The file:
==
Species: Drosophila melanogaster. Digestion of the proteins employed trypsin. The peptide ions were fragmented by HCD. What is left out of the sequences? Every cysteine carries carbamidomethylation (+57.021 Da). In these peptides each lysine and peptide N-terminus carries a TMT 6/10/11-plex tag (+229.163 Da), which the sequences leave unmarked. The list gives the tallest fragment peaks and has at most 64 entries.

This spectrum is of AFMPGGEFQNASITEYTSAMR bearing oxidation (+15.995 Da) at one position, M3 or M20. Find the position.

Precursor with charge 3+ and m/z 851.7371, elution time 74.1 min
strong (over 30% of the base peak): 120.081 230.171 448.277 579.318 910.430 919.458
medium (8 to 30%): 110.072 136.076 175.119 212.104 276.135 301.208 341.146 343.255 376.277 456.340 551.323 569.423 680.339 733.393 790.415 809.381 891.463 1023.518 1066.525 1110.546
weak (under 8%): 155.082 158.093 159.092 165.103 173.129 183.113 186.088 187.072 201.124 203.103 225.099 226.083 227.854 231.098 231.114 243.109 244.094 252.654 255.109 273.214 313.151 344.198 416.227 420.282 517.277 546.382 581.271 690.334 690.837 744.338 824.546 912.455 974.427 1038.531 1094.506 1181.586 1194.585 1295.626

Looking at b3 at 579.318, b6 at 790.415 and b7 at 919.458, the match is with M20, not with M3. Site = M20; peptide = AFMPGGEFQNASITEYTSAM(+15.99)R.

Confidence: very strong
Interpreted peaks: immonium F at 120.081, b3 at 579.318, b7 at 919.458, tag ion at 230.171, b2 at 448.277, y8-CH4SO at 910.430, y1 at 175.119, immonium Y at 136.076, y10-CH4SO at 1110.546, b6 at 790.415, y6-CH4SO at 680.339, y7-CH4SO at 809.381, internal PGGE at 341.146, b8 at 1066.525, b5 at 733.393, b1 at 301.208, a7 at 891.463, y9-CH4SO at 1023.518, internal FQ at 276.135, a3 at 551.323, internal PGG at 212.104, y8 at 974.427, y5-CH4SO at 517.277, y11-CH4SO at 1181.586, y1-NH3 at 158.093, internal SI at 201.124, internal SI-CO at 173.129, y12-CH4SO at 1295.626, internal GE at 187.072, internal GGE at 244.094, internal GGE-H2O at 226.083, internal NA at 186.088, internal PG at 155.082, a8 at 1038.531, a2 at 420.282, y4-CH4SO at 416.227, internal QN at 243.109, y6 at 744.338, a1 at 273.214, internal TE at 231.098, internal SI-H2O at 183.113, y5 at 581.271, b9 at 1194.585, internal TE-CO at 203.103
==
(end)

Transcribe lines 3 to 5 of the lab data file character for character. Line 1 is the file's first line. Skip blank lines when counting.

Precursor with charge 3+ and m/z 851.7371, elution time 74.1 min
strong (over 30% of the base peak): 120.081 230.171 448.277 579.318 910.430 919.458
medium (8 to 30%): 110.072 136.076 175.119 212.104 276.135 301.208 341.146 343.255 376.277 456.340 551.323 569.423 680.339 733.393 790.415 809.381 891.463 1023.518 1066.525 1110.546